A new look - again - for the S-Class

June 20, 2005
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You'll notice on today's edition of TCC, we've posted pictures of the new Benz S-Class. Some of you out there already have checkbooks in hand. And maybe some of you are ready to start a petition like the one that telegraphed Bimmer fans' displeasure with the Chris Bangle team's 7-Series.

Yes, it seems like Mercedes is wandering off into art-car territory. The question is, will their foray be as critically skewered as BMW's venture?

Remember when the shape of German cars was predictable? The design philosophy of "one sausage, three sizes" was utterly predictable - but it worked, didn't it? You knew what a Benz looked like, and the Seventies S-Class still stands as one of the most functionally beautiful German auto designs I can think of - not to mention the car's legendary solidity and heft. Too, the first few generations of BMW 7-Series sedans were lovingly and favorably compared with bank vaults, not with the various Guggenheims and Gehry palaces scattered around the world.

Then things changed. Maybe it started when Benz erred too far into vault territory with the early 1990s S-Class, a steamer ship of a sedan if ever there were one. Still, Toyota thought enough of it to mimic the shape with the Lexus LS that lives with us today. BMW responded by deadening down the 7-Series, and Benz corrected with the most recent S-Class--a lithe luxury warrior of the highest caliber, at least from a styling perspective.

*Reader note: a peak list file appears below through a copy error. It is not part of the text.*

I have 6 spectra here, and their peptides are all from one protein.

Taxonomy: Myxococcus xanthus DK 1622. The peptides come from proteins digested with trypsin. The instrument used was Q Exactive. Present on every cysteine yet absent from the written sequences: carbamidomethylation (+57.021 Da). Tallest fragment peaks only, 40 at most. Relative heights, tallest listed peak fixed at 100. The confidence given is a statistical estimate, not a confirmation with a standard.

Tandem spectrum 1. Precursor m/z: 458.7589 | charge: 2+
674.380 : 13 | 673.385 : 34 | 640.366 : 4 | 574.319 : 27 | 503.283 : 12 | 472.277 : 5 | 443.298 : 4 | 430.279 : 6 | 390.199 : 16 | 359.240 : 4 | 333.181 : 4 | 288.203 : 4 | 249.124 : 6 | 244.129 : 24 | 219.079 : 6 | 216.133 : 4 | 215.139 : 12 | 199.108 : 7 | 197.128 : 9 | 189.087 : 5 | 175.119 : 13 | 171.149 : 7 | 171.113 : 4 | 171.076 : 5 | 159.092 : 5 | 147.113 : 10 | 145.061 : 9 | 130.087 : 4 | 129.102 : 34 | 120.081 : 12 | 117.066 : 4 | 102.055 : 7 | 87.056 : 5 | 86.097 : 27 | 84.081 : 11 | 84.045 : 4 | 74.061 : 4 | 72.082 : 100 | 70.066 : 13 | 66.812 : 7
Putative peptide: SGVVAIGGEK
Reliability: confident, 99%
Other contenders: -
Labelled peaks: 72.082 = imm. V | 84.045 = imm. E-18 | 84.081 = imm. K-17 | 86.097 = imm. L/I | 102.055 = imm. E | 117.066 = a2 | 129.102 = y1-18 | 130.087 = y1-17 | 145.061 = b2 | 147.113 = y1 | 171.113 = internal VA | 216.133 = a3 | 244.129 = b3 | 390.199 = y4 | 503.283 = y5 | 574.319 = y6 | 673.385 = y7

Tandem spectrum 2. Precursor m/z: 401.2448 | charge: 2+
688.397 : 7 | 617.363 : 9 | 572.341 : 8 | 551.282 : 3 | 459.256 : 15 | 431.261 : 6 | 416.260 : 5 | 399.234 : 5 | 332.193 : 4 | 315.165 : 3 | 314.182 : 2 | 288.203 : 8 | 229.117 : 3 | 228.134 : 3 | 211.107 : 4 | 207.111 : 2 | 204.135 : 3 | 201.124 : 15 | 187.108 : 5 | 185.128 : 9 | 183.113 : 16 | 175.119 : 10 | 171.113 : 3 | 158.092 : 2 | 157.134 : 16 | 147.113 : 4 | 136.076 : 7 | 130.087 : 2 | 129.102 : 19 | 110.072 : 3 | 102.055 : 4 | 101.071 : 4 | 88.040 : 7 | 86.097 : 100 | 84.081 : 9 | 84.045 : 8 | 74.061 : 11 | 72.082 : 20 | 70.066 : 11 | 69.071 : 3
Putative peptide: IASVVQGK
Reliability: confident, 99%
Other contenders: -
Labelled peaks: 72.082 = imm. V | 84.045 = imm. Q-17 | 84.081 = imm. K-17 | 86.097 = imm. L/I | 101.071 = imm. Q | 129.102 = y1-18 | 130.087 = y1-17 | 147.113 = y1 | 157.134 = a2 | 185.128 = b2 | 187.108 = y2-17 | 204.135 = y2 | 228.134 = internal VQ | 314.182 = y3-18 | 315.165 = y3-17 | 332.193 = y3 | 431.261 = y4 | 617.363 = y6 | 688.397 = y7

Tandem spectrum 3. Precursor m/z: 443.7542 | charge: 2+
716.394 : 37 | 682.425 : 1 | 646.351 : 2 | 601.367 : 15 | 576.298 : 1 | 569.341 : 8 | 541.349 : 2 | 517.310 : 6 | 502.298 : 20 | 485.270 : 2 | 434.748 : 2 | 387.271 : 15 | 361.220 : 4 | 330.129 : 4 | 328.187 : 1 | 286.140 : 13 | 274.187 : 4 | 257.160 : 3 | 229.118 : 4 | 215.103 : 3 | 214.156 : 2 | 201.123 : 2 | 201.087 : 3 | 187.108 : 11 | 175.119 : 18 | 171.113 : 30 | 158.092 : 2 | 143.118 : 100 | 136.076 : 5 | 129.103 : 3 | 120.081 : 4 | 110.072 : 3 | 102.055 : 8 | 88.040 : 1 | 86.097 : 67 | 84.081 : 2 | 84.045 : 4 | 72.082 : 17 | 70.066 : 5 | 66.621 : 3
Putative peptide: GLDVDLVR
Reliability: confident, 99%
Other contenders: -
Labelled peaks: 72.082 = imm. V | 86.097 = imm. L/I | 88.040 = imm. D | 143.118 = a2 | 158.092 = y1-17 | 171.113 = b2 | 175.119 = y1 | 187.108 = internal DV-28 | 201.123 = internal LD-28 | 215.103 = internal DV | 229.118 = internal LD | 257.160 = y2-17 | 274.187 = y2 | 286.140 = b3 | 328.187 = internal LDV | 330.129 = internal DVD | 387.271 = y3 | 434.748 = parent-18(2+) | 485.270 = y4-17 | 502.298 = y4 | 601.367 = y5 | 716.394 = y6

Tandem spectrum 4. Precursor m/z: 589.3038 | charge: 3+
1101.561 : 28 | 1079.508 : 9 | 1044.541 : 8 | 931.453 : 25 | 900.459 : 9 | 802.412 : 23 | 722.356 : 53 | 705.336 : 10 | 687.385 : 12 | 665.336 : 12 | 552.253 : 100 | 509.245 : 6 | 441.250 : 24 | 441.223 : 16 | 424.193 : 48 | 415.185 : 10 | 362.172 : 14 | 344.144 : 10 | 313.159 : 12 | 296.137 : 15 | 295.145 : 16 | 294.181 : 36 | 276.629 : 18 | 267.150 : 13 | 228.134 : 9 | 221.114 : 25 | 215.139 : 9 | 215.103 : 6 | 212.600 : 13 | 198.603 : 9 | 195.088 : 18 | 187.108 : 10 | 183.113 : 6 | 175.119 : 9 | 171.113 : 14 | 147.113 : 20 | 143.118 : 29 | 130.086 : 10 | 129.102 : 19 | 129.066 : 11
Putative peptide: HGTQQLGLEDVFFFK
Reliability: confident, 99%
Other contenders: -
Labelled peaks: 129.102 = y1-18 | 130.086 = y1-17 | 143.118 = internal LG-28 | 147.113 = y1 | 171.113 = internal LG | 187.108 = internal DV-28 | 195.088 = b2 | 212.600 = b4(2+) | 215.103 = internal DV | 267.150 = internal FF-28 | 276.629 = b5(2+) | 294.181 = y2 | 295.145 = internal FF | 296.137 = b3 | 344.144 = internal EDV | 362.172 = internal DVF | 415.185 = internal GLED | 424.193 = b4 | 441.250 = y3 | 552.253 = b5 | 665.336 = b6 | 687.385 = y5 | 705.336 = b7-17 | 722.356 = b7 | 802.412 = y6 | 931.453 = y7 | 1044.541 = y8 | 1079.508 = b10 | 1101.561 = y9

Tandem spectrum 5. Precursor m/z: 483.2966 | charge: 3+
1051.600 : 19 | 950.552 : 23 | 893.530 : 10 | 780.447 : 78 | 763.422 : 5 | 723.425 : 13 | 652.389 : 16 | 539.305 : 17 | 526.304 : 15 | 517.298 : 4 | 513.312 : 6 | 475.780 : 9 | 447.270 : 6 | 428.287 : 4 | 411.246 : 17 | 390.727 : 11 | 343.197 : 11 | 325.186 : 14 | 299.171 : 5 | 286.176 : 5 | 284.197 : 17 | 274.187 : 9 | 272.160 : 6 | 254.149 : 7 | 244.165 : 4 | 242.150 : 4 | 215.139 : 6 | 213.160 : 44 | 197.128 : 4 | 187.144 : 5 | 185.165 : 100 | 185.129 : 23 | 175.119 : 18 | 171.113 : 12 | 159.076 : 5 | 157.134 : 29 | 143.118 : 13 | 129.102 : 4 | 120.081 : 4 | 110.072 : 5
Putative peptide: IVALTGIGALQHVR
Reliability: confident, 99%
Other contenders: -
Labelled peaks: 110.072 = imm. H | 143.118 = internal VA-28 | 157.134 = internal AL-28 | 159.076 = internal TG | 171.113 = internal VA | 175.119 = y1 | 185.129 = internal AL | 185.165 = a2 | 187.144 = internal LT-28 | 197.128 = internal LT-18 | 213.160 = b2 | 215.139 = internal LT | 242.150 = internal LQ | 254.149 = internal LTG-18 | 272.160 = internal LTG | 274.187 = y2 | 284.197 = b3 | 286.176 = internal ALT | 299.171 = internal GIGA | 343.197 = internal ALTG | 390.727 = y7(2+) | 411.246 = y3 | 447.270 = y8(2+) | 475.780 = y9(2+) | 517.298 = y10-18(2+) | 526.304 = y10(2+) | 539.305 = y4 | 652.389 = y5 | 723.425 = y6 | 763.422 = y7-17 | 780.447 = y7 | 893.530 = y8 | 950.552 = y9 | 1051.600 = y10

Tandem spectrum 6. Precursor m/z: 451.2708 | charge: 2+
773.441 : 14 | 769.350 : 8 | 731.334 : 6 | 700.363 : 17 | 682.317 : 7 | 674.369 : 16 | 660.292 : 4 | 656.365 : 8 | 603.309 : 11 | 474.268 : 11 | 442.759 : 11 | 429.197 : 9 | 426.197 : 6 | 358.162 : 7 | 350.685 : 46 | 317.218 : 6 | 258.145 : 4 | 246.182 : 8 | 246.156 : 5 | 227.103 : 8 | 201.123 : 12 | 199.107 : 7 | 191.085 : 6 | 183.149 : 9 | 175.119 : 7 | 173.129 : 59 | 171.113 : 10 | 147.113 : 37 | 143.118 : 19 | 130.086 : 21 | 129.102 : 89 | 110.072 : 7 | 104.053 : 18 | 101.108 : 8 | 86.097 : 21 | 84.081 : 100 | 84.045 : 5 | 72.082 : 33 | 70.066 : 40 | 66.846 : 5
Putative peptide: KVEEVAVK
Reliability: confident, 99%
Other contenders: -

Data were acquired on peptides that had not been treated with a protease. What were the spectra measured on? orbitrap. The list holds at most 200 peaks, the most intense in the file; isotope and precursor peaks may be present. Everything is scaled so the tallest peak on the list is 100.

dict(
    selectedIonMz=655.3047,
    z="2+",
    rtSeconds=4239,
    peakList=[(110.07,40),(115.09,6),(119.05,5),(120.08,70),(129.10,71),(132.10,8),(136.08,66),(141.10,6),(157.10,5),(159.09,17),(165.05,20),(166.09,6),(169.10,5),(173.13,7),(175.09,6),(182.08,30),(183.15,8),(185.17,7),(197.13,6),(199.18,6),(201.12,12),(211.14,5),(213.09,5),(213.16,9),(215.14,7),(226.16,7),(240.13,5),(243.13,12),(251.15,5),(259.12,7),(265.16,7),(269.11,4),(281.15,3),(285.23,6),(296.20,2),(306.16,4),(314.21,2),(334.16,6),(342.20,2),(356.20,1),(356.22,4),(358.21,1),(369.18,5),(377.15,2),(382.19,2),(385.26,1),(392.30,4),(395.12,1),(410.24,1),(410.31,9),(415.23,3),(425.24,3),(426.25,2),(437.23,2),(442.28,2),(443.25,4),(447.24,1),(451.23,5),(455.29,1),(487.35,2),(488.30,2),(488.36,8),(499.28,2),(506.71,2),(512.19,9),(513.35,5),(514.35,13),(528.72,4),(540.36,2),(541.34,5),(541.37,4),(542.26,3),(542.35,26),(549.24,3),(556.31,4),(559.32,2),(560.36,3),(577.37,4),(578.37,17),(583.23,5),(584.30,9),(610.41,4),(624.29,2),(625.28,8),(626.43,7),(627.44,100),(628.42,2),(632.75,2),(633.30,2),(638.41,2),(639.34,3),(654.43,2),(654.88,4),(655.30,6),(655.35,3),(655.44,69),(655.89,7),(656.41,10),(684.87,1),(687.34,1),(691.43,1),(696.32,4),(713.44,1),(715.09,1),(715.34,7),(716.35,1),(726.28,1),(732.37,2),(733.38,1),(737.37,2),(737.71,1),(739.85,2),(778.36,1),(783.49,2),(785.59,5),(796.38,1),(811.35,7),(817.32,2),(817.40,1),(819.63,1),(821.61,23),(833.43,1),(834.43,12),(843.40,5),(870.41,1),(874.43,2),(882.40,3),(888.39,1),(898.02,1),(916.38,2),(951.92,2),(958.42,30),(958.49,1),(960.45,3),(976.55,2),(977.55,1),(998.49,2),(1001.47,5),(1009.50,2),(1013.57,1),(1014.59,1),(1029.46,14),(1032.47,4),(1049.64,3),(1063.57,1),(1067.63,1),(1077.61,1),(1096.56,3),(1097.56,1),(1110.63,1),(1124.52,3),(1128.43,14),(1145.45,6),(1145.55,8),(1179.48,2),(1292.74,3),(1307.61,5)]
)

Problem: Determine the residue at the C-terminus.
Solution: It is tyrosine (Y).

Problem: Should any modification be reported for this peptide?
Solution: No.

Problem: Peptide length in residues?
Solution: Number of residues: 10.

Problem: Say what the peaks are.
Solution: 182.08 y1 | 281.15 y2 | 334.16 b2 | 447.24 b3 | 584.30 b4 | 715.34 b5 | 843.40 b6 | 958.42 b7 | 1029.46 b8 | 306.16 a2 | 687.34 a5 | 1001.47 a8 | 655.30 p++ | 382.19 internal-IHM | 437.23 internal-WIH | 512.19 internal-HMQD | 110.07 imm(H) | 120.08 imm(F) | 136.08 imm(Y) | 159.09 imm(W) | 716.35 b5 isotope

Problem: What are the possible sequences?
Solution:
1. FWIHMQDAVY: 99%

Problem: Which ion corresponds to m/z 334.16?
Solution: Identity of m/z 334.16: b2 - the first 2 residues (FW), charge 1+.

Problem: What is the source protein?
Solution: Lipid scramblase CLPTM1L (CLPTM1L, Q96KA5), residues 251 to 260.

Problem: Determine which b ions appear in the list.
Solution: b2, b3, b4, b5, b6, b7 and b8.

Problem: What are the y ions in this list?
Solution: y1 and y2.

Today the big German guns are firing into strange directions. BMW's 7-Series is the poster child for taking artsy design themes too seriously. (After all, they're supposed to be "ultimate driving machines," not outdated rolling avant-gardisms.) The Benz Maybach is contrived from most exterior views, though not as overtly overstyled. You can count the Rolls Phantom in the same group, too.

The new S-Class dials things back a bit, but you can see hints of Maybach and even VW cropping up in its pronounced wheelhouses and sloping tail. At first glance, it doesn't seem like progress--and maybe it's too much to think that these hulking Germans ever will achieve the lyric beauty of Jaguars or even Cadillacs past. But is it a good idea to hitch your fortunes to a design wagon that doesn't have a clear sense of direction?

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